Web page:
First part of climb through populated areas near Kasese Town.

We made good progress on this first day and arrived relatively quickly at the first camp. A hut located above the population zone in the so called old mans' beard forests. The jungle was thick and filled with life. We heard chimpanzee calls and saw White Colubus Monkeys (yes, those from Naro Moru River Lodge) roamed in the canopy.

Camp one with Old Mans Beard Forests.

The next couple of days actually blend into one with lots of slogging up steep mountain passes, down vegetated valleys and through moorland bogs.Here we had to wear rubber boots due to mud, water and more mud. It's here where you grasp the full meaning of rainfall measured in buckets. Luckily our days up to that point were still dry, but still very foggy. Some climbers we met on the way down also mentioned that, although they summited, the view was obscured by fog.

Walking in rubber boots.

We slogged ever onwards through some beautiful rocky scenery, in and out of thick forests up to a high point where I could see the peaks. What a sight. It was mesmerizingly beautiful. Snow capped peaks towering above a think high altitude jungle - just as I had imagined. Lets go, I can't wait (summit fever showing its face here...). 

Summit peaks from high point above pass.

The walk from the high point to the last hut was steep, crossing many streams and slugging up a hellish valley to our last camp where it was bitterly cold, windy and still very foggy. I lay down on my mattress and thought of Home. What were my Love and the boys doing at that very moment. My thoughts always cross over to them when I am not climbing. But as before, I knew that I had to focus the next day as we had to get up early (2 am) in order to reach the summit by sunrise and get back down the same day - almost 500 m of vertical ascent, some scrambling, abseiling down valleys, crossing two glaciers and ultimately climbing the last section over scree material to reach Margherita Peak.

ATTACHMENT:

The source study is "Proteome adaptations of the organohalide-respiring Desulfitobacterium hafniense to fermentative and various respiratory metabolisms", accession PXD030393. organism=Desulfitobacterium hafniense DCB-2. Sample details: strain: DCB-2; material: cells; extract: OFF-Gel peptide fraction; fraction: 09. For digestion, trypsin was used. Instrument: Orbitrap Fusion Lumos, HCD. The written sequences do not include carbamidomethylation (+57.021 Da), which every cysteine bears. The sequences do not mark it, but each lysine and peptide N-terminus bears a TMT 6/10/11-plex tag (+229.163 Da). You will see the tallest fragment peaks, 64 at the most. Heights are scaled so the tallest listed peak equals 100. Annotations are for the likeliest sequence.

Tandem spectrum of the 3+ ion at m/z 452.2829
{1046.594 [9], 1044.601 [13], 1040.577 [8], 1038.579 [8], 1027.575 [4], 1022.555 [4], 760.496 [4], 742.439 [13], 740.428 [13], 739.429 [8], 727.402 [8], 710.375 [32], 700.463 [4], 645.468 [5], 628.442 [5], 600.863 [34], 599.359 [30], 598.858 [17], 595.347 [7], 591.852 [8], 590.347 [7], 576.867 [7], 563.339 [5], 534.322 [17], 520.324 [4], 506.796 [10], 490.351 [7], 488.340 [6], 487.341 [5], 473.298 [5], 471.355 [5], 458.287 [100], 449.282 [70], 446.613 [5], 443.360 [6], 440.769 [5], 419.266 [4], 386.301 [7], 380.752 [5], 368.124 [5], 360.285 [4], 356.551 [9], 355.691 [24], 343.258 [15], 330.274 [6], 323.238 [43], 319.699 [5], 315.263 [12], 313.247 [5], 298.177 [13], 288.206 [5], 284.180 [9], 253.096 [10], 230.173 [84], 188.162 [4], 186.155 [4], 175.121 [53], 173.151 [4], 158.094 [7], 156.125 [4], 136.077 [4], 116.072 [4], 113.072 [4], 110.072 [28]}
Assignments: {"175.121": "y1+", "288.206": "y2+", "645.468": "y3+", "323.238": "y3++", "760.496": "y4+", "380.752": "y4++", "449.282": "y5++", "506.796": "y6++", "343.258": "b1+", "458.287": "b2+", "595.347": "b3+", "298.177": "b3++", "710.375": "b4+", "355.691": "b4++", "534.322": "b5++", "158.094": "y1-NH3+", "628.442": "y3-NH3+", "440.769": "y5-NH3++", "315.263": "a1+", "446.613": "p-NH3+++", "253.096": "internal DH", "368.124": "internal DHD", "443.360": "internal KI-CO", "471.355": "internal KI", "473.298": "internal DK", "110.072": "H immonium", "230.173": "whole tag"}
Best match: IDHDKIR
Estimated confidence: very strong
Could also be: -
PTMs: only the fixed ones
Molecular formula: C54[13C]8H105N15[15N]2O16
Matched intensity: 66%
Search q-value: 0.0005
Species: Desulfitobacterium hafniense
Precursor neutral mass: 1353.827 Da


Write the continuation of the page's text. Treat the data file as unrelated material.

Last camp.

Summit day was icy (for lack of a better word). Lots of crampon and ice-ax work up steep, long and unrelenting glaciers. The ice formations were beautiful. Deep, long gulleys leading up to meringues and vertical ice chutes.

Fantastic ice formations on Margherita Glacier.
Crossing Margherita Glacier.

After what felt like hours of scrambling, we reached the last glacier, a steep ominous looking beast leading up to a rocky chimney that would hopefully take us to the summit. I looked down into the valley and saw we were high above the clouds of earlier. As the Mountain Gods slowly opened the gates to the summit, just after sunrise, the summit post stared me right in the face - it was right in front of me! 

Summit.

I could not believe it, tears of joy streamed down my face and as I looked down the steep slopes of the mountain leading into the ominous DRC. I thought I heard some hushed chanting of rebellious voices rising above the old mans beard forests...

Margherita Glacier.

The climb down was fairly serious, gently creeping down the same way we came, hopping over deep crevasses and ultimately reaching our camp for the evening. The next day we "ran" down to the gate, completing the climb in 8 days, 7 nights. I felt elated. What a tremendous experience on a high altitude peak in a remote part of the Dark Continent.